Tuesday, August 26, 2008

Rain, Rain, and more rain

Fay is moving through my area. We got a few of the outer rain bands on Sunday, and then the rain began on earnest about noon yesterday. It still hasn't stopped and isn't supposed to until after midnight tonight. It is coming down at just the right rate; not to fast and not too slow. The ground, still parched from the drought, is absorbing it. I could see the trees perk up when the first rain came through on Sunday. The drought isn't as bad this year as it has been the last two; it seems to be breaking up slowly but surely. Which is a good thing.

One thing that has struck me the past couple of days is the number of people complaining about the rain. Everywhere I go, somone is complaining and wishing it was over and sunny again. Even people who should know better, like my pagan meeting group and a bunch of environmentalists I know. We're in a drought and they are complaining about rain. No, we're not getting it like they did in Florida -four inches or so is what the forecasters say. And yet people are complaining.

This the measure of how disconnected we have become from the world -that we complain about the rain in the middle of a drought. We need this rain, some of us desperately, but people are just complaining but it puts a crimp in their plans. Admittedly, I used to not care much for rainy days either. I thought they were cold and depressing. Now I welcome the rain -for what it does for me, my land, my garden, and the earth itself. I went outside earlier and just stood, letting the light rain was over me, and felt completely content.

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Thursday, August 21, 2008


Mockingbird, Mockingbird, what are you?
Mockingbird, Mockingbird, how do you do?
Mockingbird, Mockingbird, singing your song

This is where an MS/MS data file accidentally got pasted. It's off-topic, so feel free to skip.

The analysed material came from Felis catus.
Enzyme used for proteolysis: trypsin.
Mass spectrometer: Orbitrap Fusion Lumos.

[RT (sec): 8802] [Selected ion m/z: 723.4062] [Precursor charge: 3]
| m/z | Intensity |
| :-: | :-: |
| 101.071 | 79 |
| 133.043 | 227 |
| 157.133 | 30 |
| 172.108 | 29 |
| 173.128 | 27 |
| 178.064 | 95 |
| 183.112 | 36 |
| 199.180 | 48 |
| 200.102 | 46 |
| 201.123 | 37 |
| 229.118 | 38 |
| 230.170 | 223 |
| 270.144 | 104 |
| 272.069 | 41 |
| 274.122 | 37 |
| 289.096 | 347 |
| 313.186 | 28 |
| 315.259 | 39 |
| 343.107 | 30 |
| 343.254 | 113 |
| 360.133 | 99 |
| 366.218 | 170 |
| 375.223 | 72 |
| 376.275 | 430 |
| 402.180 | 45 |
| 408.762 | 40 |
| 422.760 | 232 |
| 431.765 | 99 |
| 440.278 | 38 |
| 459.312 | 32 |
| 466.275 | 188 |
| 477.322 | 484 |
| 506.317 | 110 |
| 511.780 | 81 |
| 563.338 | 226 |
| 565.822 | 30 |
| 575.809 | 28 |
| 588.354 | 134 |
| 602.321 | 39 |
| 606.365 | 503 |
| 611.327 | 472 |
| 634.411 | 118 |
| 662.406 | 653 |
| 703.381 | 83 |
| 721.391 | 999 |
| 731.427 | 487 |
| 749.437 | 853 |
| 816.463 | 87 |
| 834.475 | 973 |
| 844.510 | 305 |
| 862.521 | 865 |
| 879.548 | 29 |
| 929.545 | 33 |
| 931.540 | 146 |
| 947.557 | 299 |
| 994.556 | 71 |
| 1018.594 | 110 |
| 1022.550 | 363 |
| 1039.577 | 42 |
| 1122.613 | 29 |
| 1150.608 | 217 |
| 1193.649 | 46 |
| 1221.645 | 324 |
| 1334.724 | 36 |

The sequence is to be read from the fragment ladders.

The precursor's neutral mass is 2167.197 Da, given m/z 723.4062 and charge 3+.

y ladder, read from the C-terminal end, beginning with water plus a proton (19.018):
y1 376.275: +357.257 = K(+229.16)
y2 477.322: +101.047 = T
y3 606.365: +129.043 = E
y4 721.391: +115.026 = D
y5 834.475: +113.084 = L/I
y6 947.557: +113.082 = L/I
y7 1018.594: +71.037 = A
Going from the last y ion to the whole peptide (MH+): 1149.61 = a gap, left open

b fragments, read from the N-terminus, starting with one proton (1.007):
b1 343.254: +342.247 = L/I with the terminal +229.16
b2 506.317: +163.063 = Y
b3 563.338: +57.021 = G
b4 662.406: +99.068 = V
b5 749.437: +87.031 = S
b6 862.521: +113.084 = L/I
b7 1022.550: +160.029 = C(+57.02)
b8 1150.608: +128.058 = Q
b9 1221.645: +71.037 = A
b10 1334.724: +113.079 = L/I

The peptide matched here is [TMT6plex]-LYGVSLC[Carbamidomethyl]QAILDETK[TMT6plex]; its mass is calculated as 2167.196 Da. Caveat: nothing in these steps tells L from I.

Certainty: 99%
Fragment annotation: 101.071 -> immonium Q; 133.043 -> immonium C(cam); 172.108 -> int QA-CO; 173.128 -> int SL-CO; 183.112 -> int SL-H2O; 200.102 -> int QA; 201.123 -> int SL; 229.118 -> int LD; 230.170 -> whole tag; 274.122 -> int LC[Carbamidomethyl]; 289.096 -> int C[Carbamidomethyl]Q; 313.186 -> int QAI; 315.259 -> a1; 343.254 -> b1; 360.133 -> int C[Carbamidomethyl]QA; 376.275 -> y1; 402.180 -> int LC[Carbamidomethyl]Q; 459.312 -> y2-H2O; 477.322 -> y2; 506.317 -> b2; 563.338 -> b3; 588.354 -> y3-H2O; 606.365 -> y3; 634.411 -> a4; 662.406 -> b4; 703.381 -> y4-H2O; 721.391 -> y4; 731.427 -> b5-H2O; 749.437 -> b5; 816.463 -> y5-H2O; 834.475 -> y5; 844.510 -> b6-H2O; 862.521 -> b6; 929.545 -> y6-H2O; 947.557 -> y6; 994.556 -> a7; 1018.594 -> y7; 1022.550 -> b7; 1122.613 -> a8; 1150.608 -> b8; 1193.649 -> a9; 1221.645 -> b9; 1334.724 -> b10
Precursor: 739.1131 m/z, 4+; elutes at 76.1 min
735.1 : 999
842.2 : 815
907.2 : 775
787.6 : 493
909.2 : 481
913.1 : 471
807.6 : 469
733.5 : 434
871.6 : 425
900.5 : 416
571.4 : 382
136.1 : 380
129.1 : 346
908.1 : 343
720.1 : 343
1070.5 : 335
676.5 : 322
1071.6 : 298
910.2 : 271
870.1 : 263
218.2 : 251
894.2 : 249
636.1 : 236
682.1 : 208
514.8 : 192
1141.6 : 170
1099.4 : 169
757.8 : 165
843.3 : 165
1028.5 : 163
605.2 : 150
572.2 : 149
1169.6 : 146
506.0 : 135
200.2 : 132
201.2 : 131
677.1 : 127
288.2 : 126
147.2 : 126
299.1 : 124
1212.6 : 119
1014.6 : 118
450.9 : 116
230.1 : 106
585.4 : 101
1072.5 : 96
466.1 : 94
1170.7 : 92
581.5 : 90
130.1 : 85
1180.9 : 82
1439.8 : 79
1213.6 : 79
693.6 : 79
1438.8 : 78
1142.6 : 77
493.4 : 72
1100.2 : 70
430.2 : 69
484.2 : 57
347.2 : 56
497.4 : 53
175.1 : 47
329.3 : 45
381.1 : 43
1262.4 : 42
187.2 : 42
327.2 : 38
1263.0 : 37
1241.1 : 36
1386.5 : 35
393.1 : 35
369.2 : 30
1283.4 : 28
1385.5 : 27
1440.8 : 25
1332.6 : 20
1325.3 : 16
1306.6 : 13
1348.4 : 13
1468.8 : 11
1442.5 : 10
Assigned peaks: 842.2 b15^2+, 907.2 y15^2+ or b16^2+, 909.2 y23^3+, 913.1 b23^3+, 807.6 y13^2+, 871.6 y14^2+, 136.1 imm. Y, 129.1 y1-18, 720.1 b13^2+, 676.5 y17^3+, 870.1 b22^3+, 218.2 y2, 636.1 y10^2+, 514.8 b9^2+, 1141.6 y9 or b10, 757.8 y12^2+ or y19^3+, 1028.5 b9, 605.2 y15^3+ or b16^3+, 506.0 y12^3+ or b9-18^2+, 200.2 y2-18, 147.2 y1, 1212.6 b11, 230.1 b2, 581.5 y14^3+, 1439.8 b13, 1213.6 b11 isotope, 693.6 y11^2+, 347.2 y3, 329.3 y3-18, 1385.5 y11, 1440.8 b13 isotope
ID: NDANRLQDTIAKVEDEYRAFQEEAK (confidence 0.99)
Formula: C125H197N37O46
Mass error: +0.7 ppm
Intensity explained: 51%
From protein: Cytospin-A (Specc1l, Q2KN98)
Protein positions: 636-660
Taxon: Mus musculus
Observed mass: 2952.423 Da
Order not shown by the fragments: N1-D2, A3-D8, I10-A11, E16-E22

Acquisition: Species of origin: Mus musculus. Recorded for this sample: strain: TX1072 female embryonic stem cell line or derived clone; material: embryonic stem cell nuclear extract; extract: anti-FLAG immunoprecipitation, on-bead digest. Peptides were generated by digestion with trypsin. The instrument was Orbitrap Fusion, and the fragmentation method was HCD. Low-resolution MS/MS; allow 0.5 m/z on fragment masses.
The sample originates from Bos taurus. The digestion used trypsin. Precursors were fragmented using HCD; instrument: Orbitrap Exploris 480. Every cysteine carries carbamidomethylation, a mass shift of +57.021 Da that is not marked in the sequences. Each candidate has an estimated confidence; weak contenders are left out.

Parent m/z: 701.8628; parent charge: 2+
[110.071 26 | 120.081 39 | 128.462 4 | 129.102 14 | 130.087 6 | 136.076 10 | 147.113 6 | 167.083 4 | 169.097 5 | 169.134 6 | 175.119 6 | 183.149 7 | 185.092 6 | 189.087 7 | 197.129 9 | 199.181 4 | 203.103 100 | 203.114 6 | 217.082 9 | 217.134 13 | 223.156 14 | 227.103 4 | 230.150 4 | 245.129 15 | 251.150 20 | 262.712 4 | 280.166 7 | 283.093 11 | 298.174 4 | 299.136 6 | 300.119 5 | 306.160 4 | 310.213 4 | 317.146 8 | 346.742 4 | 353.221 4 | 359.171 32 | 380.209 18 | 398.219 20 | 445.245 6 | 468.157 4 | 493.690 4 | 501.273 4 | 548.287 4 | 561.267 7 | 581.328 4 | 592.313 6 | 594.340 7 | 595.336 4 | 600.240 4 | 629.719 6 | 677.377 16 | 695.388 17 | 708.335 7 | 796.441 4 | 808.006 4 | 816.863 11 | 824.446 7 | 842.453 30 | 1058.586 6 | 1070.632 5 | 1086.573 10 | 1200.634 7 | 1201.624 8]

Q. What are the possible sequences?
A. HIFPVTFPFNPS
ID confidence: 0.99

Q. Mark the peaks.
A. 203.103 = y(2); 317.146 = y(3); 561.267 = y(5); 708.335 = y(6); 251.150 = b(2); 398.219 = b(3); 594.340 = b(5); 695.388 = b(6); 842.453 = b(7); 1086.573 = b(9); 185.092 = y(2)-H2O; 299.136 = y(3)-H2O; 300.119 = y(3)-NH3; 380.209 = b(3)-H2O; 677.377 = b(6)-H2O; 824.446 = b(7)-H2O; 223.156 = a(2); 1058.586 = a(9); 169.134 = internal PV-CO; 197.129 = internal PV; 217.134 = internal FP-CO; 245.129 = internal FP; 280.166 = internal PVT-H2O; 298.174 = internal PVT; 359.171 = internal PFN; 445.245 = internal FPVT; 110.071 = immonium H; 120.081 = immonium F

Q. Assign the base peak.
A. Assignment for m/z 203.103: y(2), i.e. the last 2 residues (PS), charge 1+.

Mockingbird, Mockingbrid, can I sing along?

My backyard had been invaded by mockingbirds this year. There are at least five around on a regular basis and more that stop by to eat at the bird feeders. I’ve had two babies live in the backyard until they were ready to move into the trees. They are always out there singing and love to mock me whenever I come out. They’ll me when I do something they don’t like and follow me around the yard, hopping through the tree branches. I found a mockingbird feather the other day, beautiful and completely intact. It’s a very great honor to receive such a gift from one of our feathered friends. Mockingbird’s are supposed to remind us to listen to our inner voice. I wonder what mine is trying to tell me, lol.

In other news, the Farmer’s Almanac is predicting a rough winter ahead. They are at least as good as the local weatherman with their forecasting, and often better. This will be a catastrophe if it happens and I see every sign of them being right –we are all ready moving into autumn here and it is very, very early. Read the article here:

Friday, August 15, 2008

Decision Making, Part One

First things first. The stock market has rallied the past few days and oil has declined sharply, so everything is back to normal and life is good again right? Um, not quite. But you wouldn’t know that from the cheerleading in the press. I’m beginning to think that all of the media and the financial sector are on massive amounts of Prozac and are sipping Vodka in their coffee mugs, to boot. Things are –well, not good. When I look around and see what’s happening I can’t help but come to the conclusion that life as we know is rapidly going into its inevitable collapse. By rapid I do not mean overnight –the collapse of societies is measured in generations, but there are always sharp downward inflection points. I have conflicting emotions over this: part of me grieves for what will be lost, including those people who will not be able to adapt, are dependent on the system, or just get caught in the confusion. And part of me wants to cheer, because I feel that it’s about time things change and I long ago came to the conclusion that changes were never going to occur until the system as we know it comes down.